While we don’t oppose hunting, the responsible hunter will see the task through to its end. That’s the best way to answer the criticism some face with hunting.

You also have time to aim to help ensure an accurate shot. That can make using one more satisfying to a hunter since it will increase your success rate. Your family will appreciate it, too, when it comes to enjoying the many dishes you can make with game meat.

However, there are other valid reasons to consider learning how to use a crossbow. Using one gives physically challenged individuals, or a disabled hunter, an opportunity to hunt. That’s why you’ll see legal hunting seasons for these populations in many states.

Remember that hunters assume the role of the predator which would control prey populations of animals such as antlered deer (or antlerless deer), and migratory birds. Using a crossbow isn’t theoretically different from using a shotgun or rifle. The end result is the same.

However, a crossbow is the proverbial double-edged sword. Some say it kills too well. The bolts can travel over 350 feet per second versus the 250 feet of a compound bow. That could mean the difference between a successful hunt and an unsuccessful one. That fact puts it on a par with a firearm.

Nonetheless, it also makes the crossbow a more dangerous weapon. That’s why the question of if do you need a permit to own a crossbow isn’t a cut-and-dry answer. No, it’s not a firearm, but it still could maim or kill someone.

That’s why you’ll need to know the boundaries of your property.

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Do You Need a Permit to Own a Crossbow? Legalities of Ownership

The legal question and crossbow laws have many facets. Many states require a crossbow permit or archery license for its use, such as for deer hunting or hunting a variety of other game animals, some more appropriate than others when considering the force of the weapon. Like firearms during gun season, you’ll likely see a lot of regulations for crossbow season that address the potential dangers for crossbow hunters.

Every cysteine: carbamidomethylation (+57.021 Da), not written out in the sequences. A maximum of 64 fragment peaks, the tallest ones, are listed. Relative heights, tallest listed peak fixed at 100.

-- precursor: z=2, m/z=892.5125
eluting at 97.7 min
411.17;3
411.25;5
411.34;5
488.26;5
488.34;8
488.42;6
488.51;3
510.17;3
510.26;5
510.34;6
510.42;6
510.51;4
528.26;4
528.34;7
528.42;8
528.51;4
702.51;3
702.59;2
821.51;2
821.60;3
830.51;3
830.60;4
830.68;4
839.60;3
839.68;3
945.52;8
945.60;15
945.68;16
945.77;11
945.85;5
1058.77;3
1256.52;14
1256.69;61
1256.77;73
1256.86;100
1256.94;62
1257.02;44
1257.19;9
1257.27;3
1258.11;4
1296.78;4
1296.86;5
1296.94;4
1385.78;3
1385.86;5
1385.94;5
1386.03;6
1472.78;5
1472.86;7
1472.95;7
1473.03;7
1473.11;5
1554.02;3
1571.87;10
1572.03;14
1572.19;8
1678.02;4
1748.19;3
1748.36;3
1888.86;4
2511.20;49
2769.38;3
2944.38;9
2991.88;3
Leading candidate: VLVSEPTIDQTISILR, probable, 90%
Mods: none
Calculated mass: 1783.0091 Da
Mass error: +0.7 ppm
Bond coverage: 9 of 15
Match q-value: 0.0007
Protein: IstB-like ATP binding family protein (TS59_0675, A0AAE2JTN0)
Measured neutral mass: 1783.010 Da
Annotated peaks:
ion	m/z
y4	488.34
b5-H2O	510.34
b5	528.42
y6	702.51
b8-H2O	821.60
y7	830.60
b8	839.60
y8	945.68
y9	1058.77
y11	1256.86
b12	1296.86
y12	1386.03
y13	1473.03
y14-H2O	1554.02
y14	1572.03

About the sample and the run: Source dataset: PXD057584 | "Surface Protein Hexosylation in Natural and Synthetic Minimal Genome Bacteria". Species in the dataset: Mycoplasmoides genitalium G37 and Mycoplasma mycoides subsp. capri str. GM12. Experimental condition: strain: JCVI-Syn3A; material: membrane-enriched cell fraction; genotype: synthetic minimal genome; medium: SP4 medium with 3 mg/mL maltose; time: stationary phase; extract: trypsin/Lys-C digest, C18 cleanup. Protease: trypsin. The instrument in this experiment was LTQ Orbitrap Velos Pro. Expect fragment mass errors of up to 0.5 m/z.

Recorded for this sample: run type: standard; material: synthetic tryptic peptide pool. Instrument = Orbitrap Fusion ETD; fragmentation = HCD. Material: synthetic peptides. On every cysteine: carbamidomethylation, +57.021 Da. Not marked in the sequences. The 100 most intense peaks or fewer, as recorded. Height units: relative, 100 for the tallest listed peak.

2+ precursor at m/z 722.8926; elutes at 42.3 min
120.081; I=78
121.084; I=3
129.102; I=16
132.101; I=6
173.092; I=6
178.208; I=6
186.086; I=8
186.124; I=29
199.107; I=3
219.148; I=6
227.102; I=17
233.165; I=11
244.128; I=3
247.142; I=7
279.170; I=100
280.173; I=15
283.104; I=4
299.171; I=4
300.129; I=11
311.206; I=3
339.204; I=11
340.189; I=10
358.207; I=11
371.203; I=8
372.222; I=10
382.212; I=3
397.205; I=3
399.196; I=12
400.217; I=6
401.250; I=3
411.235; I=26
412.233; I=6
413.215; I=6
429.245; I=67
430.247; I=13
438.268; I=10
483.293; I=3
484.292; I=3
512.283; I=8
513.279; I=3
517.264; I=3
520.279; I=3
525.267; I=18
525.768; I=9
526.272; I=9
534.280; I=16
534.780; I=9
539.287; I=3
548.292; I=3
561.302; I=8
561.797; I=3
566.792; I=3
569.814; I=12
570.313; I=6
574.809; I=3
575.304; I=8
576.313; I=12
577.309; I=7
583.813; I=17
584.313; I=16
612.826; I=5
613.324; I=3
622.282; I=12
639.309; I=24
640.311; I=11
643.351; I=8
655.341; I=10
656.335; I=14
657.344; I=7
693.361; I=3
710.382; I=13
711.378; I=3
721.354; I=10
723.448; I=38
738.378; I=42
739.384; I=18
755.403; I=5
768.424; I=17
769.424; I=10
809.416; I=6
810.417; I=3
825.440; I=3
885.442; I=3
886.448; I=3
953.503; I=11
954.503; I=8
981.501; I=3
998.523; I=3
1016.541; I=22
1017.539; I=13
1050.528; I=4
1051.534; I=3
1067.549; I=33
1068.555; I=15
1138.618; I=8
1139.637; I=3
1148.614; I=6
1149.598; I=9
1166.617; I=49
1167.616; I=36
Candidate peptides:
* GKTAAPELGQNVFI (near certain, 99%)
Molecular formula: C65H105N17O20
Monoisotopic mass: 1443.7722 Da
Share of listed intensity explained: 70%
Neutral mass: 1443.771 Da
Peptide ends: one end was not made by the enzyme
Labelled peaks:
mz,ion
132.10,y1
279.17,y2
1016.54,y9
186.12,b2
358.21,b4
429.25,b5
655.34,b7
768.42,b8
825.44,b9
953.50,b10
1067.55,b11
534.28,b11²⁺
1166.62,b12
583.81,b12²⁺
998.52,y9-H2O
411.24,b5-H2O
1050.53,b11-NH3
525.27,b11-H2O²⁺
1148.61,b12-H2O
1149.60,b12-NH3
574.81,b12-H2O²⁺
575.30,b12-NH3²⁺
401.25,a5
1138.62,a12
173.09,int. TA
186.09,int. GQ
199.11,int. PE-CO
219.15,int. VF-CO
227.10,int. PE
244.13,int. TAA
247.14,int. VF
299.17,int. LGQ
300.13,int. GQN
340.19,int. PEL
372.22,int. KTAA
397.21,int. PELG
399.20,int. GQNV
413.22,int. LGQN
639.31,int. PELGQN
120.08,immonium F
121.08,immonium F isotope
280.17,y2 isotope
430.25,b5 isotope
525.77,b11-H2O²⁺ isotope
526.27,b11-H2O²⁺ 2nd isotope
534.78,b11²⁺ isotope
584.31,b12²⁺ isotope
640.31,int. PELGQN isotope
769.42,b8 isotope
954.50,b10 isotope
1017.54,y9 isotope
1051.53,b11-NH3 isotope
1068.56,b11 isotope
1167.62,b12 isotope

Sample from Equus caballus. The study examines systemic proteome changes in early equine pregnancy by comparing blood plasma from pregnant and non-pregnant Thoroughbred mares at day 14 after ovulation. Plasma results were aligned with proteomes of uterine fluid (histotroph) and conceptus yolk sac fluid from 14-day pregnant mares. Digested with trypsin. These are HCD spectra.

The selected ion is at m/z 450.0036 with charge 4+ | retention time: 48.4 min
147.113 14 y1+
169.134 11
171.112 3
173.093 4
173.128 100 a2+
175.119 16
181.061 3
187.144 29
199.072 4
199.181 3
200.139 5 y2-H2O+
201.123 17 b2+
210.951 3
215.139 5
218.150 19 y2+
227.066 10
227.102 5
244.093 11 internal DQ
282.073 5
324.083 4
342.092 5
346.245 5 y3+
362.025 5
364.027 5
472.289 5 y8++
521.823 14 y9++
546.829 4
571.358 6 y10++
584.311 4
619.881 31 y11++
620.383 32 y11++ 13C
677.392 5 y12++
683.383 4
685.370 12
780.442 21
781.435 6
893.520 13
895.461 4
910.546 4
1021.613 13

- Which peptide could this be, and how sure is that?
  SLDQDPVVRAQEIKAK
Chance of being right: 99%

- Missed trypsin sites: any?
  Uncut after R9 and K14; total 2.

Many of the regs mirror those of shooting a compound bow. During bow hunting season, you must be a certain distance from human dwellings and roads. Some states regulate when you can use a crossbow and your crossbow license, limiting it to archery season. If you live in the country, you may be able to use it on your property.

Bowhunting is legal in most states, with crossbows riding on the coattails of these game laws. Some may specify certain bow lengths or draw weights. Others center on the length of the projectile. They may also define the type of point that you can use. Our advice is to check the details to play it safe.

How People Use Crossbows Today

Over 15 million Americans have a hunting license and hunt some type of game, whether or not they use this weapon. Hunting season is where you’ll see crossbows used most often. However, there is a global community of users who appreciate the sport of using this weapon outside of the realm of crossbow hunting, and the skill involved.